Friday, November 28, 2014

You'd think the networks owned the airwaves

You'd think our commercial networks owned the airwaves.

When Communications Minister Malcolm Turnbull cut back the ABC and SBS last week he also gave notice of a minor rule change that sent them into convulsions.

Henceforth, the SBS would be able to broadcast up to 10 minutes of advertising each peak hour instead of the usual five.

The networks acted as if he had attacked their right to exist.

"This government was elected as being pro-business," thundered Seven Network chief executive Tim Worner. "It shouldn't be making decisions that harm Australian businesses."

"I am surprised the government is prepared to compete against and inflict damage on Australian commercial broadcasters," wailed Nine's David Gyngell.

What was proposed was "directly at odds with the government's claim that Australia is open for business," said Free TV Australia chair Harold Mitchell.

What was proposed was competition.

Australian television networks don't believe they are like other businesses. Banks have to put up with competitors muscling in on their turf, supermarket chains have had to cede ground to Aldi, carmakers have had to compete or go under, but the spoiled children of Australian industry want to be forever protected from competition on the airwaves as everything changes around them.

The biggest change is that broadcast spectrum has become incredibly valuable for mobile communications. Yet the networks sit on it.

Another is that much less spectrum is needed to broadcast a TV program than before.

Yet the networks sit on it. During the switch to digital in the 1990s, rather than broadcasting what they had before using much less spectrum (the whole point of the exercise) they said they needed more spectrum in order to broadcast in full high definition. That way it couldn't be used by anyone that might want to start a competing network. They produced dodgy-looking research saying Australians didn't want extra channels - they wanted the same channels in high definition.

Prime Minister John Howard bought their line against the recommendations of his advisers.

The Office of Asset Sales labelled it "a de facto further grant of a valuable public asset to existing commercial interests".

His department said there were "better ways of introducing digital television than by granting seven megahertz of spectrum to each of the five free-to-air broadcasters at no cost when a standard definition service of a higher quality than the current service could be provided with around two megahertz".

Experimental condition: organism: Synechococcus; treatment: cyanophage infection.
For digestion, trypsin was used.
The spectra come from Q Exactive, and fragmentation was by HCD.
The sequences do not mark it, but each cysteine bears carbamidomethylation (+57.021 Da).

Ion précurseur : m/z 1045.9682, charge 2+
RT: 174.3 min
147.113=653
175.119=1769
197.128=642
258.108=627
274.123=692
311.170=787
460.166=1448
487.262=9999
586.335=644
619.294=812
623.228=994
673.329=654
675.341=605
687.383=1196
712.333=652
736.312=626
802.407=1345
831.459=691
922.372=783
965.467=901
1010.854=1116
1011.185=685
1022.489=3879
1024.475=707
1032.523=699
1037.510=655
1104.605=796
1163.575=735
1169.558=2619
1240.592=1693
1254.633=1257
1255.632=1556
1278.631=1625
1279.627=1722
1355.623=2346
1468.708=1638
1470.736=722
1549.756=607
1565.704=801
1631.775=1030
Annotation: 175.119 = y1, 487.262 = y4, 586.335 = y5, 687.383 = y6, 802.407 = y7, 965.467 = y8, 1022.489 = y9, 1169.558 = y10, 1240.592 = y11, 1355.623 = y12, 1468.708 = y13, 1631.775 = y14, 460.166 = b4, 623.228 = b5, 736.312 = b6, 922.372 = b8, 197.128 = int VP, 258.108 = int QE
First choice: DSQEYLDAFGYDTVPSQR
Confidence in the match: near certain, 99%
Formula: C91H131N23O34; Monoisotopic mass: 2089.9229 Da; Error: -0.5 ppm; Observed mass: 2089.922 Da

They were given it on the condition that they could only use it for broadcasting their existing channels in high definition.

When after some years it became apparent that Australians weren't going to switch to digital if all they got was the same channels (invalidating the networks' dodgy looking research) the networks said they could better use the excess spectrum for extra channels themselves.

Each still maintains a token commitment to high definition on one of its channels (it's actually degraded high definition to make way for the extra channels) but no one much notices. Much of the time those channels don't carry high definition content. The spectrum is wasted, but no one else has it. That's how the networks think.

And the minister is on to them.

He has already picked on the easiest target. The poorly watched community channels in Melbourne, Geelong, Sydney, Brisbane Adelaide and Perth will be kicked off their spectrum at the end of 2015. They'll have to use the internet. After the freed-up spectrum is used to test new technologies it'll be made available to the highest bidders, almost certainly mobile phone and data companies.

The next step will be grabbing back spectrum from the ABC and SBS. That's fairly easy - cut their budgets, let them use a new compression technology called MPEG-4 that halves the amount of spectrum they need and tell them they can save on transmission costs and give the other half back.

The commercial networks require more subtle handling. The minister has launched an inquiry - the spectrum review -  to work out how to "maximise the economic and social return from spectrum". Its preferred approach is auctions, with the winning bidders limited to 15 years at a time and the department given the right to take the spectrum off them (with compensation) if it's not fully used.

The treasury describes spectrum as a scarce resource in its submission. It says it should be allocated to the highest value uses.

"To be clear, this includes both commercial and non-commercial applications," it says - making a pointed reference to two of the biggest hogs of spectrum, our armed forces and our police and emergency services.

Defence will, at the very least, have to justify what it needs and hand some back. Police and emergency services might be able to hand back a lot with the proviso that in a real emergency they get it to use it again, with the mobile communications company that has bought it agreeing to degrade its service to give emergency services priority.

And the networks. Turnbull will probably get it off them by being nice. Using new compression technology, they will need only half as much and be able to sell the excess to someone who wants it more. It's far more than they deserve, but at least their spectrum will be better used.

It'd make a nice little earner for whoever buys Channel Ten and a really good earner if the new owner sold the lot and closed the station down.

Mobile communication is increasingly important to us. Network television is not.

In The Age and Sydney Morning Herald

Tuesday, November 25, 2014